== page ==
Legislature's regular session developments - FOX 8 WVUE New Orleans News, Weather, Sports

Legislature's regular session developments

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BATON ROUGE, La. (AP) - A bid to delay the start of Gov. Bobby Jindal's plan to shift future rank-and-file state workers to a 401(k)-style retirement plan is advancing in the Louisiana Legislature with little opposition so far.

Without objection Thursday, the House Retirement Committee passed a resolution (House Concurrent Resolution 2) that would suspend the provisions of the law until July 1, 2014. It heads next to the full House for debate.

A similar piece of legislation (Senate Concurrent Resolution 1) received the backing of the Senate Retirement Committee and awaits discussion on the Senate floor.

Because they are resolutions, the legislation would not go to Jindal's desk.

Lawmakers are backing the suspension because of uncertainties about the change to the so-called "cash balance" plan.

A district court judge has ruled the retirement plan unconstitutional. That ruling is on appeal. Meanwhile, leaders of two state retirement systems have raised concerns about how the plan would be administered and about its tax implications.

The retirement change, approved by lawmakers last year, created an investment account similar to a 401(k) plan for certain state employees hired after July 1. That would stand in place of a monthly retirement payment based on salary and years of employment.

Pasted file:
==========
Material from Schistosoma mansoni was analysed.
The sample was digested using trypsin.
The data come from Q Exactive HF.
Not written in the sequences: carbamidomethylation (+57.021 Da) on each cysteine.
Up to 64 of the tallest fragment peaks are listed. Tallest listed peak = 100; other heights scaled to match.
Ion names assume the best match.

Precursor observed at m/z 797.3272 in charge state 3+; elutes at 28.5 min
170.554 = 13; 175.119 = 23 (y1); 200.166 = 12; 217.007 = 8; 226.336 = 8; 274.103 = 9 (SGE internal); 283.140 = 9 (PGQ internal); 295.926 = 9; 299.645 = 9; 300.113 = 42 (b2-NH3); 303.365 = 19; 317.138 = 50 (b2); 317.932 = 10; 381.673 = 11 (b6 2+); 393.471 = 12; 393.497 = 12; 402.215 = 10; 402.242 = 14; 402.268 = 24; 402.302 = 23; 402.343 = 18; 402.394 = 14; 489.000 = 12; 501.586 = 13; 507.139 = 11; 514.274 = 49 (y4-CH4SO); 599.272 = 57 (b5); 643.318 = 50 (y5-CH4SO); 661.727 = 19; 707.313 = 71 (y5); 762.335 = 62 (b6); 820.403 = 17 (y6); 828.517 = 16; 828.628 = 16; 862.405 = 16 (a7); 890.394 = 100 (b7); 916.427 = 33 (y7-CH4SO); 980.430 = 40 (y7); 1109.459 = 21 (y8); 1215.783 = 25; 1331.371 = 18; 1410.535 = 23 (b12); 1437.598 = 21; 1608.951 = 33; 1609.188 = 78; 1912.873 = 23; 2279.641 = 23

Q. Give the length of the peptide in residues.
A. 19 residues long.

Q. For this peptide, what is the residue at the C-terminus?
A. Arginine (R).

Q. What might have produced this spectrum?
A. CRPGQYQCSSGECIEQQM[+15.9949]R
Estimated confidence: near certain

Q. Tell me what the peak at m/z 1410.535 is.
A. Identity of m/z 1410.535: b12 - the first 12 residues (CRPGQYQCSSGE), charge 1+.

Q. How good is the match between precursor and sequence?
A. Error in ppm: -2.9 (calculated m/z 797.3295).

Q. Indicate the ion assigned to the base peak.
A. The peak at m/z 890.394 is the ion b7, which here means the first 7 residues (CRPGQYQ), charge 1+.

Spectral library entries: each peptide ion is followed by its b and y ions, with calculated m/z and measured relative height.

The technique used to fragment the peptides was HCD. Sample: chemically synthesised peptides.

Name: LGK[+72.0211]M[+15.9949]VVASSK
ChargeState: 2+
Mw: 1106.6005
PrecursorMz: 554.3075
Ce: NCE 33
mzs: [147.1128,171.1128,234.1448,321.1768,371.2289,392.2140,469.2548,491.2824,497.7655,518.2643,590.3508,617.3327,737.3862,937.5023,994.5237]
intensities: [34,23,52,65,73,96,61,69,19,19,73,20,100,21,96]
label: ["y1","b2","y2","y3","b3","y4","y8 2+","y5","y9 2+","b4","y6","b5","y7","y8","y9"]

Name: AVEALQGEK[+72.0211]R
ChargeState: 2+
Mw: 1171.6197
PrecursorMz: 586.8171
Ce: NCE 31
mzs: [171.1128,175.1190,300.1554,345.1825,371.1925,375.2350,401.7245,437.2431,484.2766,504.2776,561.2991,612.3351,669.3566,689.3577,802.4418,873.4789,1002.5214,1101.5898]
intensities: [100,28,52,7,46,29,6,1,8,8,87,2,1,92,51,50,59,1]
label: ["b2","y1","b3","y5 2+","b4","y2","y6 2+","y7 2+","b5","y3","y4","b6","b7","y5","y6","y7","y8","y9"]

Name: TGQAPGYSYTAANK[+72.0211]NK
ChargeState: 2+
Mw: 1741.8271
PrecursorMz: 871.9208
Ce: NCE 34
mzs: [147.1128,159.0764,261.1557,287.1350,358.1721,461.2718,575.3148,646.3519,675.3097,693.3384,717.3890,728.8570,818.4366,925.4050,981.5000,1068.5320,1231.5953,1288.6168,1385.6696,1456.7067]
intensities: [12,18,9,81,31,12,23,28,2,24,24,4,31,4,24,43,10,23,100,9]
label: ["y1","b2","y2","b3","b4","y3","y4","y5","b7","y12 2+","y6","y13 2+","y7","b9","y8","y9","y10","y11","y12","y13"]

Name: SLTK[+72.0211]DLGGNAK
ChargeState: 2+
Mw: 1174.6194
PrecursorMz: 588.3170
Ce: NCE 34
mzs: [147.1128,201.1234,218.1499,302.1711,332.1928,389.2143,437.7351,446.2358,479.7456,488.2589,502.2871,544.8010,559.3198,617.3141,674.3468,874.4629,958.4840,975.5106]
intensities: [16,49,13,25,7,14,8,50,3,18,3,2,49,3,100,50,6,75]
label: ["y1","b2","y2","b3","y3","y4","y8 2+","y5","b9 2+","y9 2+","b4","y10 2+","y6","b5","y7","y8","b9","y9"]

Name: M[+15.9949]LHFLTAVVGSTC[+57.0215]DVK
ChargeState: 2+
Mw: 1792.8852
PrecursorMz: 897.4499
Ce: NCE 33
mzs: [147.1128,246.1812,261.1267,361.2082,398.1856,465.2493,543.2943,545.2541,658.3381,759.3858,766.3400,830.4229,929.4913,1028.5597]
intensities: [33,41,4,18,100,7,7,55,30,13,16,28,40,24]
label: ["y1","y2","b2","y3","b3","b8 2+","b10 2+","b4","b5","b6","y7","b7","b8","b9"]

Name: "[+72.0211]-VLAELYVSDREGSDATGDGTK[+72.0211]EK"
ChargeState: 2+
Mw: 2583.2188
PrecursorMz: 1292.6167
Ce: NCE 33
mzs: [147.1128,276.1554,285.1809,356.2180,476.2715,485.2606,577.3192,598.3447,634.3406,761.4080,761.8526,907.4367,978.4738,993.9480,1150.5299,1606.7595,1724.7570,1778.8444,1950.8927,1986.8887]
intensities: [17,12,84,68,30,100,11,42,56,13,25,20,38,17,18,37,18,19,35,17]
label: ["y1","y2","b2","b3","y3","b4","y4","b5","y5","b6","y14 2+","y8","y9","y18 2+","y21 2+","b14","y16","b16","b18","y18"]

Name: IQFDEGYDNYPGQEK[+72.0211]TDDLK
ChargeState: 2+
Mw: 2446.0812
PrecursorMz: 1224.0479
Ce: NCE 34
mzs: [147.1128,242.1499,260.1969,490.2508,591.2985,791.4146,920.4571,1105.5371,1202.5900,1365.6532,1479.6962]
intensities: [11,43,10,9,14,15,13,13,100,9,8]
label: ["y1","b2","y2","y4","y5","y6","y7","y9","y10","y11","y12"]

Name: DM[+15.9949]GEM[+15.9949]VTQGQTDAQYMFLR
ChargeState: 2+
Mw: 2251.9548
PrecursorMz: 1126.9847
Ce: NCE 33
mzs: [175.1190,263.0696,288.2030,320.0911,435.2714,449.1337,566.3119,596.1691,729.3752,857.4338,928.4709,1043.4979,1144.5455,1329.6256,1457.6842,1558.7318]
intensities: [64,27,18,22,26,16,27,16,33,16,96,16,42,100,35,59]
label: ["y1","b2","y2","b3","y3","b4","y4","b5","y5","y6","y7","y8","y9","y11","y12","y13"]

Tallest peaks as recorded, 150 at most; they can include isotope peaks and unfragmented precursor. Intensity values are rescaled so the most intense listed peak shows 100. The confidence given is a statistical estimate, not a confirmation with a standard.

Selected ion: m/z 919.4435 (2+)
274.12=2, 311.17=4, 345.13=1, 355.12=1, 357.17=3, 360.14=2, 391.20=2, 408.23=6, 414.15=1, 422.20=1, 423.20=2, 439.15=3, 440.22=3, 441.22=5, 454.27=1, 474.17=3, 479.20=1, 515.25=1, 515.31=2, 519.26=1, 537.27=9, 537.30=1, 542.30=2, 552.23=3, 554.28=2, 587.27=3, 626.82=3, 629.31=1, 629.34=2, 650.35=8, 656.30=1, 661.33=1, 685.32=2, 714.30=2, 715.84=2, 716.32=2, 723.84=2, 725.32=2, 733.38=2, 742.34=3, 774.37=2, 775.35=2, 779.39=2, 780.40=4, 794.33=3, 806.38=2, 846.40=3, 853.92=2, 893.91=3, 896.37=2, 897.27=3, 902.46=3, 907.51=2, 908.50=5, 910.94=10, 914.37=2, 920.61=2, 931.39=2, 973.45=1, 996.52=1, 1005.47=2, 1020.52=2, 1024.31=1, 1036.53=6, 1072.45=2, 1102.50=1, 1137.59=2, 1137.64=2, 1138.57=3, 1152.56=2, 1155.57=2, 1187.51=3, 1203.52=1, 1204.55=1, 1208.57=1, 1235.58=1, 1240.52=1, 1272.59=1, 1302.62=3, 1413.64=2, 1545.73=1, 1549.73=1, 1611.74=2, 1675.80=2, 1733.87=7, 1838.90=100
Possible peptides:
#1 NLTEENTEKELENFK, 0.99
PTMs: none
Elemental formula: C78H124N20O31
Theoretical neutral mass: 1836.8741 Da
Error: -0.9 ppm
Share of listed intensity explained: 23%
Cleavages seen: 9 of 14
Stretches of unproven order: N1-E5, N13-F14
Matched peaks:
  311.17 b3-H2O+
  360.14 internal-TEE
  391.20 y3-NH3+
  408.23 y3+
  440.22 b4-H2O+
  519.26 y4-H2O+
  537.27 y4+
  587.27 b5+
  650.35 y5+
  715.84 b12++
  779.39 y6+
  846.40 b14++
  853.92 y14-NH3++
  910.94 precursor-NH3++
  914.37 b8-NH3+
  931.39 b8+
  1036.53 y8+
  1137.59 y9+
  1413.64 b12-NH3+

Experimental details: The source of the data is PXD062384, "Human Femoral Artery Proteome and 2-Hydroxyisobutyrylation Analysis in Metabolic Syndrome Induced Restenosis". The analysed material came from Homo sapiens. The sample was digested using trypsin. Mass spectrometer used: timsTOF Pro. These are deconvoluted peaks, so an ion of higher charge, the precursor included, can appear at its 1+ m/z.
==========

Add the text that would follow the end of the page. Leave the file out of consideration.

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The House backed a proposal to let people carry concealed weapons into restaurants that serve alcohol. It would eliminate a current ban.

The measure (House Bill 48) by Rep. Henry Burns, R-Haughton, was approved in a 62-24 vote and heads to the Senate for debate.

Burns described the proposal as a gun rights issue. Opponents said it goes too far and undermines safety.

When it was introduced, Burns' bill dealt only with law enforcement officers. It was amended in committee to include anyone with a concealed weapons permit.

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The House voted 87-0 to rewrite the state law that requires public schools to have a written crisis management plan, to require local law enforcement to help with designing the plans and requiring annual safety drills to rehearse them.

The measure (House Bill 718) by Rep. Bob Hensgens, R-Abbeville, moves to the Senate for discussion. It was prompted by the recent mass shooting at Sandy Hook Elementary School in Newtown, Conn.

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In other legislative action:

-A proposal to toughen existing limitations on funeral protests received unanimous approval from the Senate. Under current law, a person can be charged with disturbing the peace if obstructing a funeral or memorial service. The change would extend that to include the funeral route and set a perimeter banning protesters within 500 feet of the funeral. The bill (Senate Bill 72) heads to the House for discussion.

-The House Retirement Committee voted 9-2 to advance a proposal to keep future employees of teachers' unions out of the statewide retirement system for teachers. The measure (House Bill 60) by Rep. Kirk Talbot, R-River Ridge, would grandfather in the 40 people currently enrolled in the system. It moves to the House floor for debate.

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Online:

Louisiana Legislature: www.legis.la.gov

(Copyright 2013 The Associated Press. All rights reserved. This material may not be published, broadcast, rewritten or redistributed.)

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